While taking the facilitator training, I watched a video with Joe Gerstein where he showed the ABC relationship with a lapse and how it often involves a belief (B) or a consequence (C) turning into another activating event (A) thus creating a cascade of ABCs.  This intrigued me, and putting it together with the way I had noticed my own urge experiences, I realized most of the time there is a basic pattern an urge takes on for me.  Being a very visual thinker, I began to formulate on my computer screen a picture of how my urges occur.

anatomy of an urge-1The graphic included here is the result of this thought process.  After drawing out the anatomy of an urge, my urges diminished significantly.  It was simpler to see exactly where I was in this process and what I needed to think and do to get out of it.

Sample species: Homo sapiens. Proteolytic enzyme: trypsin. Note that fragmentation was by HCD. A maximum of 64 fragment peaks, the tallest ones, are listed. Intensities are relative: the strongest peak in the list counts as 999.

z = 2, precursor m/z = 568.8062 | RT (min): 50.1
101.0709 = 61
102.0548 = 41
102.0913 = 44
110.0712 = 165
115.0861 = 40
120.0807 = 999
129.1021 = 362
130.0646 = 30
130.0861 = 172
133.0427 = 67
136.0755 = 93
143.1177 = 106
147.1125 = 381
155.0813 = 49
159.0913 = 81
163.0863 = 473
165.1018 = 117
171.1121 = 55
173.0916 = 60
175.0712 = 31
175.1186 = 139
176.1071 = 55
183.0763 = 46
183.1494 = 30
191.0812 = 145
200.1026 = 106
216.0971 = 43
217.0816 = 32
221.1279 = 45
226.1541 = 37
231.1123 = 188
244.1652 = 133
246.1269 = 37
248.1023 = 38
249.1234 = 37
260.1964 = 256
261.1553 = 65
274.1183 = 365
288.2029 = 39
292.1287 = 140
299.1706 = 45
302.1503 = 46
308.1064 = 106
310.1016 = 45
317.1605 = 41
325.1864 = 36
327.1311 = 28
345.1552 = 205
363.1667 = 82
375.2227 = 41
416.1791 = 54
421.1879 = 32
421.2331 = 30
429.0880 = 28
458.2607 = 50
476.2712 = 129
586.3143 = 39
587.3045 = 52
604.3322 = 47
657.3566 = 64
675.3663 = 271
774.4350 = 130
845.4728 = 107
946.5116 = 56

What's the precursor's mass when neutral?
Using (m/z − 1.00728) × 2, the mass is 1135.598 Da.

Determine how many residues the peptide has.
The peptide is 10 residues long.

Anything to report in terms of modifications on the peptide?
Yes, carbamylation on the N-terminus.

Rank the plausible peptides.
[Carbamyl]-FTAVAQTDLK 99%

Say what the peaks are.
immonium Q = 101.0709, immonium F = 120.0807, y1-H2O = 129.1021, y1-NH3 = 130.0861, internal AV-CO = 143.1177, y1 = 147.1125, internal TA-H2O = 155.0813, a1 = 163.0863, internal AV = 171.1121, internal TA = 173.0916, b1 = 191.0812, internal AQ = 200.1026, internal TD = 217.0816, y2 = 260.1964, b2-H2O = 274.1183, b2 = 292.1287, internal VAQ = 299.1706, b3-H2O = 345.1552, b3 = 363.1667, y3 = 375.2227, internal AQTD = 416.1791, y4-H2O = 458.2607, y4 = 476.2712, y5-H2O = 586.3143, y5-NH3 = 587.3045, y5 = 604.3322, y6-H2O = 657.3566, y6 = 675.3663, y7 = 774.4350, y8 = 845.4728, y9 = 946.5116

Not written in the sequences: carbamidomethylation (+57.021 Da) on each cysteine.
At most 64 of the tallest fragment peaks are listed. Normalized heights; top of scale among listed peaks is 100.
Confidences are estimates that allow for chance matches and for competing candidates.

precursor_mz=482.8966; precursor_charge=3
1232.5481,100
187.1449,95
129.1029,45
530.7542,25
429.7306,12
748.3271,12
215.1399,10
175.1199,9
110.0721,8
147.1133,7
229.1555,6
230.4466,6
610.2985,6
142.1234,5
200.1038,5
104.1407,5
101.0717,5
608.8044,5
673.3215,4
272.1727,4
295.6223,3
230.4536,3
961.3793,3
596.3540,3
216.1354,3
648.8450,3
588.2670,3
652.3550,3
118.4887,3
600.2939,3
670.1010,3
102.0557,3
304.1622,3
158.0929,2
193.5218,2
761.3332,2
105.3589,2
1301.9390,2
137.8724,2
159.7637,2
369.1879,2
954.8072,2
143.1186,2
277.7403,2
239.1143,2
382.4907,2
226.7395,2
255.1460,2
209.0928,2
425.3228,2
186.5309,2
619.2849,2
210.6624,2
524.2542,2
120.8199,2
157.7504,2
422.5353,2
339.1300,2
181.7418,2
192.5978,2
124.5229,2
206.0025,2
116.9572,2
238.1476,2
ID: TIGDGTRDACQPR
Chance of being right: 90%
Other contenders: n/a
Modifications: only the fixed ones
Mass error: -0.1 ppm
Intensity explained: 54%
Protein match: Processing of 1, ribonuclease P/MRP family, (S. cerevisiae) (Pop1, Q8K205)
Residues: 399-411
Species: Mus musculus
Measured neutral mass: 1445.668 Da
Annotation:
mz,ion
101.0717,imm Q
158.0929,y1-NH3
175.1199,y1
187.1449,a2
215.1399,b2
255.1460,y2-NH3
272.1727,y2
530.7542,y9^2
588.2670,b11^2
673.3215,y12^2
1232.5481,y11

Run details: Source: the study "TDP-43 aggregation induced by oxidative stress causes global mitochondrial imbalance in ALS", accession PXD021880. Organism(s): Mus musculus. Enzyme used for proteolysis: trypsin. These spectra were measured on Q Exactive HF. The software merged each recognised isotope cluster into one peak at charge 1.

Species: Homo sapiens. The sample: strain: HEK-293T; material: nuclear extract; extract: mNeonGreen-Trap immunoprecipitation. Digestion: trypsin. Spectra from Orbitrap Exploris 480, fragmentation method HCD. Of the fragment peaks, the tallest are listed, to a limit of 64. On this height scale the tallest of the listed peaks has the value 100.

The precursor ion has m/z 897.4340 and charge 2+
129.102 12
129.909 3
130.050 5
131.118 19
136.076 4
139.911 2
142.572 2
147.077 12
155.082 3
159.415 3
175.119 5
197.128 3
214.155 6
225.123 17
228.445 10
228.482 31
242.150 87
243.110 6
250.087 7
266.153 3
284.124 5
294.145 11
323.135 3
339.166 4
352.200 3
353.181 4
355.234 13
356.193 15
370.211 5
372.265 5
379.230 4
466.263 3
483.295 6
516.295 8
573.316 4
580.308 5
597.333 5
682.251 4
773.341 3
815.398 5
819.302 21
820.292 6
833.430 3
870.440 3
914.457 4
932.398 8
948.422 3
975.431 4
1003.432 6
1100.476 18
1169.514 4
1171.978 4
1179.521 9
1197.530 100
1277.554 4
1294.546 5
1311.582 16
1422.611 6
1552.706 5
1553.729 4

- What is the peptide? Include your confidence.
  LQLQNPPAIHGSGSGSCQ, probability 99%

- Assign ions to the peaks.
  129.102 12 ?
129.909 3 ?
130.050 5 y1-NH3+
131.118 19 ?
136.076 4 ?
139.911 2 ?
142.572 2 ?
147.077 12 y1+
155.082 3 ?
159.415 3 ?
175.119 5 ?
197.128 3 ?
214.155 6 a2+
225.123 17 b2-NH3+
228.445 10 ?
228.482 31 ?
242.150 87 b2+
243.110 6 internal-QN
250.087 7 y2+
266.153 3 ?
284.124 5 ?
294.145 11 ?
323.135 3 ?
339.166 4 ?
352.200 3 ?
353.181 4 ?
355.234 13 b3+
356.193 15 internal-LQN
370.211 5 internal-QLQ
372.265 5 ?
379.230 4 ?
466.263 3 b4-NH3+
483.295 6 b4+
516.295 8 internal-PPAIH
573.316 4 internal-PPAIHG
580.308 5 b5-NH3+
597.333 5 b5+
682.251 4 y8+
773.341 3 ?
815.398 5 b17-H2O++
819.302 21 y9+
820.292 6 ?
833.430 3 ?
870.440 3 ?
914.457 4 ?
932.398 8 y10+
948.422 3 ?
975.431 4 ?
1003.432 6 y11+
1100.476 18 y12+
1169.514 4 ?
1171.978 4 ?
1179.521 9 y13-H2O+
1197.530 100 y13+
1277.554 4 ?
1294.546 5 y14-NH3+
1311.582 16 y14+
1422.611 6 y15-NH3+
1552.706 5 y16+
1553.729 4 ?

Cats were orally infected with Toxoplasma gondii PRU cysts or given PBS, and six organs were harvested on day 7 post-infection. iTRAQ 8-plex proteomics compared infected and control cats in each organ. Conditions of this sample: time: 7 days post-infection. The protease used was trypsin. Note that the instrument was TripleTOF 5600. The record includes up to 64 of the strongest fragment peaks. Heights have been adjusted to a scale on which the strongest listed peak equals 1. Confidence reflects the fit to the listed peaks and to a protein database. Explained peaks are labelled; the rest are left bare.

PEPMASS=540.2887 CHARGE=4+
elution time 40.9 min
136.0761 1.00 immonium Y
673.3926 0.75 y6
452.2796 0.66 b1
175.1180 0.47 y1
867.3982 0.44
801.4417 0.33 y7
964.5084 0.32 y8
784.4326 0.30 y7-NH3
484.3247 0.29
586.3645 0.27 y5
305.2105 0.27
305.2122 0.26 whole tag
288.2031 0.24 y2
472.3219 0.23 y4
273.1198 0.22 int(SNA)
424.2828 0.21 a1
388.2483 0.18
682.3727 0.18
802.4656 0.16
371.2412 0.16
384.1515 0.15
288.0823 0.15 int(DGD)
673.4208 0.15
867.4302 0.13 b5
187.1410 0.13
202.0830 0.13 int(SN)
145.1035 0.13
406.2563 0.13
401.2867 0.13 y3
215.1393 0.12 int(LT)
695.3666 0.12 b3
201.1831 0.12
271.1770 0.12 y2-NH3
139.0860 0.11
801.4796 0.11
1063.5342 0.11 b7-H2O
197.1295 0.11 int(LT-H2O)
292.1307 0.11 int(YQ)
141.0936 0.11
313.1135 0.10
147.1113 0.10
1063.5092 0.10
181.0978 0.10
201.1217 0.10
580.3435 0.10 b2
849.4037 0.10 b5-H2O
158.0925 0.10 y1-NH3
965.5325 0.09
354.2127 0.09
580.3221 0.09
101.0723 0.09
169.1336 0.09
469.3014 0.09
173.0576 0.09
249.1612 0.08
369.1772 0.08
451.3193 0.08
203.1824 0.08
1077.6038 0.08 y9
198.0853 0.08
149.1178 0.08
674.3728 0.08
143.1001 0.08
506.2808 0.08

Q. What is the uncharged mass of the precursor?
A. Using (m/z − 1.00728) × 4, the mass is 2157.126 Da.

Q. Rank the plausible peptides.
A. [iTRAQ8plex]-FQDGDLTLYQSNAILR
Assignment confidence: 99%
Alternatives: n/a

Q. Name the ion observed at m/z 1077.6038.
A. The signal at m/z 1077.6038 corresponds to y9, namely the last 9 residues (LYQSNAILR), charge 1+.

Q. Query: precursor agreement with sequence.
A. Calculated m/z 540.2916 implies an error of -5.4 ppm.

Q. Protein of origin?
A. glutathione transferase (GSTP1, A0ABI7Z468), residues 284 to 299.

The diamond shapes represent decision points.  It is clear there are two definite choices at those points – yes or no.  This is an aspect of the graphic I like because it shows me clearly what the choices are and the possible consequences of each.  While in other aspects of my life there may be many choices, with this, there really are just two.  That simplifies it!

Another point made clear from this graphic is even if I choose not to debate my beliefs and spend a lot of time circling through the cycle on the left side, the problem with my belief does not disappear.  This represents why it is that when you stop the addictive behavior you wake up to discover the problems are all still there.

The third point I see from this is there is a path back to abstinence.  It leads directly to the debate (D).  To me this is comforting.  I can make the best choice even after a lapse.

Defeating Addictive Urges